dr phil i know i cant do this but just watching what heroin is doing to the twins makes me relly want to pop a cap in every drug dealer i see!<>

any type of drug dealer dosent give a damn about nothing but money, thear for in my book thear not true americans, they are in fact the enimey,
 
November 20, 2006, 7:12 am CST

.

Quote From: milehidawn

i'm not quite sure you have ever dealt with too many people that are seriously addicted, because if you had you would know that you can not force an addict to be "made clean".  i just watched my son go back into court yesterday, fail yet another u.a., and go off once again in handcuffs.  this judge says "go to rehab".  he's been to rehab on three other occasions.  will this time work?  probably not.  why?  because he is not ready.  i know this because he has been using and in the court system and in jails for now 8 years.  he's almost 21.  i agree with you that all drugs should be destroyed, but that is not the answer either.  most of what is in the drugs my son is using are household items.  this is not intended to make you angry at me for what i have to say, but i know quite alot about this epidemic.  courts ordering  people into rehabs is a complete waste of time, all it is doing is generating revenue to those rehabs.  you have to want to quit.  right now, like so many, he is not ready.  he may never be ready.  i have resigned myself to the possibility that i may have to bury my son.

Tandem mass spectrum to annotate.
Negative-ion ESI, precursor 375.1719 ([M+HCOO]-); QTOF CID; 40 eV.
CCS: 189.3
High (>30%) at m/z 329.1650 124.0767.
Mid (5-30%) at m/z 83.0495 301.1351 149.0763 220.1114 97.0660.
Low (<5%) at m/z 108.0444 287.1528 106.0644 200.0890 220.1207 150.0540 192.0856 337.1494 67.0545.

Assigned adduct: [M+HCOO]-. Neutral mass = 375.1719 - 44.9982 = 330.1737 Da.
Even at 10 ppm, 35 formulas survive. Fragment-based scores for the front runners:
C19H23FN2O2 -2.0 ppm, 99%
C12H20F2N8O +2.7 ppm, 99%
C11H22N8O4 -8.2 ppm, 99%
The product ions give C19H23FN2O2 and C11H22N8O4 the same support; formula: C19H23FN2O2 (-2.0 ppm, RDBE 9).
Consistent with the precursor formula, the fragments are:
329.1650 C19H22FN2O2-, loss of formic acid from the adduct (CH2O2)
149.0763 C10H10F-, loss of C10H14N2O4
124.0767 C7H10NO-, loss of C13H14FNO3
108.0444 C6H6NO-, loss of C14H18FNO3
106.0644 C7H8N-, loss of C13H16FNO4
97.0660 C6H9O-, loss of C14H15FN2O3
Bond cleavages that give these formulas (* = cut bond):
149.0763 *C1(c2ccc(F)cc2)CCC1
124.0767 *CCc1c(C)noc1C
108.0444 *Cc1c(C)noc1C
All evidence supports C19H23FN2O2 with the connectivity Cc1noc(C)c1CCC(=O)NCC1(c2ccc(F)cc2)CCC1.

again, this is not intended to upset anyone, but you cannot make a person clean.

BUT: there is times that when someone gets envolved it

does help.  The girls did say often they did not want to

keep living that way?  Not helping at this point means

a sure death soon? 

     I am very sorry about your Son, I don't think you said

anything anyone should be angry about.  There is a time to

stand up and take action over those hurting themself.

If it's kicking them out, stop listening to excuses or

calling the police on them, which is worse?

Forcing something or doing nothing?  One can end up with